On The Iron Lady


Two words, just two words: Meryl Streep. Given my frequent involvement in politics, I admit it certainly does relate. Margaret Thatcher was, of course, the only woman British Prime Minister, author of The Downing Street Years, The Path To Power, and Statecraft: Strategies for a Changing World, and finally, a good friend to President Ronald Reagan.


President Ronald Reagan, First Lady Nancy Reagan, Prime Minister Margaret Thatcher, and her husband, Denis Thatcher, at the White House (Some information on their relationship as world leaders).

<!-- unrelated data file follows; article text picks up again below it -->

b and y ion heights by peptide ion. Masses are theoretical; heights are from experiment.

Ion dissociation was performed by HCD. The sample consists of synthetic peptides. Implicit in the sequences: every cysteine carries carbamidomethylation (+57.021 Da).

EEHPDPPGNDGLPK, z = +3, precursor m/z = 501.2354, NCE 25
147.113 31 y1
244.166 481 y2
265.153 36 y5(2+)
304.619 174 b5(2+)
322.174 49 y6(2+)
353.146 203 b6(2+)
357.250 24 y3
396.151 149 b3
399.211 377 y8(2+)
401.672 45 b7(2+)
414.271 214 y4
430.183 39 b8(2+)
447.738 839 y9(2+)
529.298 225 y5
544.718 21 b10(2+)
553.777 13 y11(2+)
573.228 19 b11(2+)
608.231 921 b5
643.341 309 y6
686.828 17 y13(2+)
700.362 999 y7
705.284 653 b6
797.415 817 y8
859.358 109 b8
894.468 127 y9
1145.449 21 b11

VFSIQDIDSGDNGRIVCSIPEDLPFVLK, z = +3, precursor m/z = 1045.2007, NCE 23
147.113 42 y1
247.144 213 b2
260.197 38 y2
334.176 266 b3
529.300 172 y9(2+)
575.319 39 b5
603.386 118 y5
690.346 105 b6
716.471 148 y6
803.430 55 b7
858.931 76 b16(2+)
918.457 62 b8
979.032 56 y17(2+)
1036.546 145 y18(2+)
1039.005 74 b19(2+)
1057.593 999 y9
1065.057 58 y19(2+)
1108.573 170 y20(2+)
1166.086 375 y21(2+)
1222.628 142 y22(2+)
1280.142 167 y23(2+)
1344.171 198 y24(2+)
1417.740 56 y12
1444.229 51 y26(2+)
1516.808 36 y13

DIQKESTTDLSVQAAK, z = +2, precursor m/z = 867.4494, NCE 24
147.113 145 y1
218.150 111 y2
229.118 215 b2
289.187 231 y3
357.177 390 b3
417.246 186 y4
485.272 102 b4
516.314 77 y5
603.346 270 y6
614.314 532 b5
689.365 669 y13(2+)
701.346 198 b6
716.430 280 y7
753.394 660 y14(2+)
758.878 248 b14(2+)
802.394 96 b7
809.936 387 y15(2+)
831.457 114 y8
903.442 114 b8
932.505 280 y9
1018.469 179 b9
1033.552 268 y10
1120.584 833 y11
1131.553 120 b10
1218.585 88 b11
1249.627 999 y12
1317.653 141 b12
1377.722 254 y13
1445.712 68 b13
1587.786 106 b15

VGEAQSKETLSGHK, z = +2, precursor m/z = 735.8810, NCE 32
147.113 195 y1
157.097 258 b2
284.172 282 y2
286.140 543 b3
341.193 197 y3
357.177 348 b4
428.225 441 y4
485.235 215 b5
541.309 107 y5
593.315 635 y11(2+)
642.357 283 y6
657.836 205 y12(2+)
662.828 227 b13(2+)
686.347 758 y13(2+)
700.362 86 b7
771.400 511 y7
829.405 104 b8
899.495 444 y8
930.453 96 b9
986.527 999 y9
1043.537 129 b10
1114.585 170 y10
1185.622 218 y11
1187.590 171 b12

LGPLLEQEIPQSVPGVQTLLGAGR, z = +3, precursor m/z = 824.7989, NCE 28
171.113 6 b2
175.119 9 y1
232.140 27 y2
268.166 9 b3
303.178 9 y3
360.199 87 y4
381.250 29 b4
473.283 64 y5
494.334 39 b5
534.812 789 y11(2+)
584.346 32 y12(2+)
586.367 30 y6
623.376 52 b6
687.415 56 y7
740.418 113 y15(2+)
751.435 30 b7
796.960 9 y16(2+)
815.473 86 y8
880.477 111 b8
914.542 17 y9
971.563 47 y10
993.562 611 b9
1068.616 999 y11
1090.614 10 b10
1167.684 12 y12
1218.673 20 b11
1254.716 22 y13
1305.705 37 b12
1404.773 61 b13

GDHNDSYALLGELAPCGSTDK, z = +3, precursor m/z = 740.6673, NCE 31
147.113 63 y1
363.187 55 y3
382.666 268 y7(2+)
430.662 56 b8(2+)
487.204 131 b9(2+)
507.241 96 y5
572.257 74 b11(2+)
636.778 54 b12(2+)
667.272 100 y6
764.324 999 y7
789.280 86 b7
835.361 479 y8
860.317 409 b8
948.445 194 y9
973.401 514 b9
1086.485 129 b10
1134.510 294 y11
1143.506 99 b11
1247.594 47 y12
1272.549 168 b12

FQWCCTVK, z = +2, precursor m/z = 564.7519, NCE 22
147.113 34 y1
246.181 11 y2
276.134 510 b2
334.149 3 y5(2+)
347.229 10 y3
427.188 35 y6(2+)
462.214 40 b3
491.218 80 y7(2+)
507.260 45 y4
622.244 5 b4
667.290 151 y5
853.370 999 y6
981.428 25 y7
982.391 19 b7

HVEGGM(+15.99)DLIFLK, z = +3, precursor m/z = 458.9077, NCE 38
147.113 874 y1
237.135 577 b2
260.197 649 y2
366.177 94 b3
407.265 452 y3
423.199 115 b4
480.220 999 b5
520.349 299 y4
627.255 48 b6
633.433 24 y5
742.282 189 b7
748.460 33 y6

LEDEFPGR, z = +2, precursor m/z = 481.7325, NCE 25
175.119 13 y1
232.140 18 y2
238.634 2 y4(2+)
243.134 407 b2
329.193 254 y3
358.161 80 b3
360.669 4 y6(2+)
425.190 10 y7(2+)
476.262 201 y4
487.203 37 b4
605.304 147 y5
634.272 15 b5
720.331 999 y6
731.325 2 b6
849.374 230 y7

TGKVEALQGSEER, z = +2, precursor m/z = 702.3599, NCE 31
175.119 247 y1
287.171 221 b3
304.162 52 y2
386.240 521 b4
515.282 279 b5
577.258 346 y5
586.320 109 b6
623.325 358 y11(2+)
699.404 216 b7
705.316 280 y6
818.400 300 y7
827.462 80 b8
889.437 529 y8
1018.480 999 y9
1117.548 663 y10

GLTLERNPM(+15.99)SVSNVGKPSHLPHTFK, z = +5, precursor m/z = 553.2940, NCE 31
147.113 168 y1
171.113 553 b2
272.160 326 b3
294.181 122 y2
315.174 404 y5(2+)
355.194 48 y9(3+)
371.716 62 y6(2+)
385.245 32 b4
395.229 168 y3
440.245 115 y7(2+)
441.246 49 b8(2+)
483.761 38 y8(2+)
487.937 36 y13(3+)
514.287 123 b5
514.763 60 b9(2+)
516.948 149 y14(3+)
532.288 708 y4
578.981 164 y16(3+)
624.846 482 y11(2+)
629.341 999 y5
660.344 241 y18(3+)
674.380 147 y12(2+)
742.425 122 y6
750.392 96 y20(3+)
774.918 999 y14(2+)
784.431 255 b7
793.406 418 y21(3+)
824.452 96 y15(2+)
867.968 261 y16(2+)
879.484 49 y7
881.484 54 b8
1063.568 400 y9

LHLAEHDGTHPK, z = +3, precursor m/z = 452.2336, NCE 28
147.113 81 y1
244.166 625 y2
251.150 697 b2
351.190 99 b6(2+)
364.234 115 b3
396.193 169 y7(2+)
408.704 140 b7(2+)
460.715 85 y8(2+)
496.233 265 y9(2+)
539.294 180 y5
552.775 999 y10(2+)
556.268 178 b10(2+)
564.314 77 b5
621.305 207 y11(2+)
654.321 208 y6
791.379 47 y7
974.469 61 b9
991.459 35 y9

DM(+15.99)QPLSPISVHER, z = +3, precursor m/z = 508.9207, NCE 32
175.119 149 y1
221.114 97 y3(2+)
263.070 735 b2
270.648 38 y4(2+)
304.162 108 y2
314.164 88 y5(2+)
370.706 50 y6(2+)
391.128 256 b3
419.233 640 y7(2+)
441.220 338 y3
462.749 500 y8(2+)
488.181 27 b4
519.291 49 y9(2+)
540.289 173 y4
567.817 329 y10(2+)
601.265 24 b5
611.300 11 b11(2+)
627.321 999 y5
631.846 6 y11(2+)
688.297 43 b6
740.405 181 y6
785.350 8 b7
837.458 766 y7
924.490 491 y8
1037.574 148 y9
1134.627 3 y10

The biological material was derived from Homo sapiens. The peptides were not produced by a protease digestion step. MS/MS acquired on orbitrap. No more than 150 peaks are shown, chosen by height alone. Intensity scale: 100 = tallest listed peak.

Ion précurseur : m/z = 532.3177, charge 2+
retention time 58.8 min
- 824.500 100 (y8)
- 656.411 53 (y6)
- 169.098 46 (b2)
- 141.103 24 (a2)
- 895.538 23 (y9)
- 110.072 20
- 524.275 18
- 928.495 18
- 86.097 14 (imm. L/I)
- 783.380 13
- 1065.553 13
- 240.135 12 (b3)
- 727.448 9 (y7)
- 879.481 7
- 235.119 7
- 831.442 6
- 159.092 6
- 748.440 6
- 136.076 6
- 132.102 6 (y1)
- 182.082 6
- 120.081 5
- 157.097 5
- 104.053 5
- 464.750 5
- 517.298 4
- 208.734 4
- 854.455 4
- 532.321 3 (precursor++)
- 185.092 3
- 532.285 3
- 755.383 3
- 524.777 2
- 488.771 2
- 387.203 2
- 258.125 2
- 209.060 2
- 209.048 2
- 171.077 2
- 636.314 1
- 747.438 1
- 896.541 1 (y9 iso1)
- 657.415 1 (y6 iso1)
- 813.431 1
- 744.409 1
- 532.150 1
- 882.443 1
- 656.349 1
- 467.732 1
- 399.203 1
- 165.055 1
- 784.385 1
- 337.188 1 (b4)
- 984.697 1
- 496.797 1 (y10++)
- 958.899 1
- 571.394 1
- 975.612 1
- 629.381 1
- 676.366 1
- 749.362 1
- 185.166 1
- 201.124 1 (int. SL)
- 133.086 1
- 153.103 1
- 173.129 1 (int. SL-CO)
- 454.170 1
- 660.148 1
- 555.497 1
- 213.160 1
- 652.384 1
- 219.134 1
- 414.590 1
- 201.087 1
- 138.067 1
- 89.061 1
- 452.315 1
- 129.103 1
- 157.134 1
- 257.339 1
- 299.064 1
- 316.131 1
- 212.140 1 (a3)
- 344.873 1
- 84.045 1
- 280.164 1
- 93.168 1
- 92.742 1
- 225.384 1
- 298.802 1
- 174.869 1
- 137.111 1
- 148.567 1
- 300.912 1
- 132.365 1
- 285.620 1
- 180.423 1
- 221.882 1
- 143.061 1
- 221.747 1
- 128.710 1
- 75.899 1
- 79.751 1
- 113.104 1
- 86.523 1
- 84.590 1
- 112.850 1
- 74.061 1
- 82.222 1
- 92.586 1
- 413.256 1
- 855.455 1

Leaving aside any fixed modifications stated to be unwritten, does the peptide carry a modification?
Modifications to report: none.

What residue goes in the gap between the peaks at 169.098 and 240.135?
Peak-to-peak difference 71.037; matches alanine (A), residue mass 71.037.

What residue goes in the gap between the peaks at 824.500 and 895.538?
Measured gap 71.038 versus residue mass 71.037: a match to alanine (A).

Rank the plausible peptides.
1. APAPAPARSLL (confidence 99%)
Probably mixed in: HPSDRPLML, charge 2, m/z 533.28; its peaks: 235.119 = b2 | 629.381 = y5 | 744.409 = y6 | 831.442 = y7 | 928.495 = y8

According to The Telegraph article, “Margaret Thatcher: a feminist icon?,” Natasha Walter states the following:

Let’s start with Margaret Thatcher. No British woman this century can come close to her achievements in grasping power. Someone of the wrong sex and the wrong class broke through what looked like invincible barriers to reach into the heart of the establishment. Women who complain that Margaret Thatcher was not a feminist because she didn’t help other women or openly acknowledge her debt to feminism have a point, but they are also missing something vital. She normalised female success. She showed that although female power and masculine power may have different languages, different metaphors, different gestures, different traditions, different ways of being glamorous or nasty, they are equally strong, equally valid … No one can ever question whether women are capable of single-minded vigour, of efficient leadership, after Margeret Thatcher. She is the great unsung heroine of British feminism.”